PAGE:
According to the Common Cold Centre in Cardiff, flu and the common cold are the two infections most regularly experienced by human beings.
With this in mind, it can be a little confusing when trying to figure out which illness you have if you’re under the weather.
What's the difference between the common cold and flu?
The two viruses share some symptoms, although there are clear ways to figure out whether you have one or the other.
You might have heard that flu is just a 'bad cold', but it's not as simple as this. Flu tends to come on more quickly than a cold. Common symptoms you won't experience with ‘just a cold’, are:
- feeling exhausted
- sudden fever
Fever is one of the clearest signs you have flu, with this symptom lasting between two and seven days. On the other hand, if you have a cold you are more likely to struggle with nasal problems, like a blocked nose and sore throat.
Both illnesses are contagious, so do be careful not to pass your condition onto other people. Follow our guide on how to stop flu spreading for more information.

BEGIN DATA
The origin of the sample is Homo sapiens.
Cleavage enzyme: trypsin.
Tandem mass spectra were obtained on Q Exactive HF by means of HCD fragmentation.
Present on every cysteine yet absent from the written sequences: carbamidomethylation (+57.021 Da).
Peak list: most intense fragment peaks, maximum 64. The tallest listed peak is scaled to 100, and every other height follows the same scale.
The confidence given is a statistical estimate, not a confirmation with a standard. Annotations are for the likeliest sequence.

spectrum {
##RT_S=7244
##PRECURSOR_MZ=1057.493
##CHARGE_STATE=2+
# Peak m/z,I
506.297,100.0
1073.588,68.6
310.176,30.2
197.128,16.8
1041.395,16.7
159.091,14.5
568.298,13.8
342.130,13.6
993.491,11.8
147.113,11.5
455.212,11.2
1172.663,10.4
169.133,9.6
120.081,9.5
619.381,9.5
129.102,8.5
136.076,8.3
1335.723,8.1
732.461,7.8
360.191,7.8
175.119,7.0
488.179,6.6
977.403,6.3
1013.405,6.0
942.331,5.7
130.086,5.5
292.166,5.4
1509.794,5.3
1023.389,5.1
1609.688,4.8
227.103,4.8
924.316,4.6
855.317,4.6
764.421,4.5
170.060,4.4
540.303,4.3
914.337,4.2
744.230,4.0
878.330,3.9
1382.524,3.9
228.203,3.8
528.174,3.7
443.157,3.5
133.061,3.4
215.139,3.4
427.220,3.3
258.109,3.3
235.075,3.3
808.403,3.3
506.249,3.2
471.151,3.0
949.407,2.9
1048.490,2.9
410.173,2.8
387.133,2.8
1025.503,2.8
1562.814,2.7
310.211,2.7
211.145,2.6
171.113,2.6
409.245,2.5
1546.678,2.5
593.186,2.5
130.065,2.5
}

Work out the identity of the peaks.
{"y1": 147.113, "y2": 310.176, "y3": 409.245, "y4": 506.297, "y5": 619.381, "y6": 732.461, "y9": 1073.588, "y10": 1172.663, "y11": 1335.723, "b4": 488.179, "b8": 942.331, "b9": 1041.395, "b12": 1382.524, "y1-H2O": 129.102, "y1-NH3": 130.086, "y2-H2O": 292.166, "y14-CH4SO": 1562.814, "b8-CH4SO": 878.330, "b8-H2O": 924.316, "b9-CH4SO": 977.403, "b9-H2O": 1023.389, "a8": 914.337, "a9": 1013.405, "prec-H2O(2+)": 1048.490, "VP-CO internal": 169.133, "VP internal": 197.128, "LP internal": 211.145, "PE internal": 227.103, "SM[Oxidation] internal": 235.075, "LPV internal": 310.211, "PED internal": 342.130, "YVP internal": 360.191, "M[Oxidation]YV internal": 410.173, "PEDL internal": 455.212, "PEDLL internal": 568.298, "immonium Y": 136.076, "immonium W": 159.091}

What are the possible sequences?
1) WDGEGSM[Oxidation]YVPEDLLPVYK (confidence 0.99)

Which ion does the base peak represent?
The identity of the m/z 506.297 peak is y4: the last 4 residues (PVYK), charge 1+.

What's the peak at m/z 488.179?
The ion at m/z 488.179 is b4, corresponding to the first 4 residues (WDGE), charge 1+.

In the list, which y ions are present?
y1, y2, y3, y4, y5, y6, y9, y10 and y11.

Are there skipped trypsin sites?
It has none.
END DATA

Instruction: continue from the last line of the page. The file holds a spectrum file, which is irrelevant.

Is flu more serious than a bad cold?
The government says you can normally manage the symptoms of cold or flu on your own without the help of a GP. Get plenty of rest, drink lots of fluids and take painkillers to help relieve aches and pains.
That said, you’re more at risk of complications like bronchitis or pneumonia if you have flu. Because of this, anyone aged over 65, pregnant women and people with some illnesses are offered a vaccination against the illness every year.
How are flu and colds similar?
Both the common cold and flu are viral infections, so can't be treated using antibiotics. They just don’t work. The reason why so many people confuse the two conditions is because of the common symptoms they share.
Having a runny nose and sneezing a lot are two of the symptoms you could have with either illness, although it’s more likely you have a cold if that’s all you have.
The government's medical experts recommend you should get medical help if you have a chronic condition like asthma or diabetes, and you’re getting a high fever and severe head, chest or abdominal pains with ‘a cold’.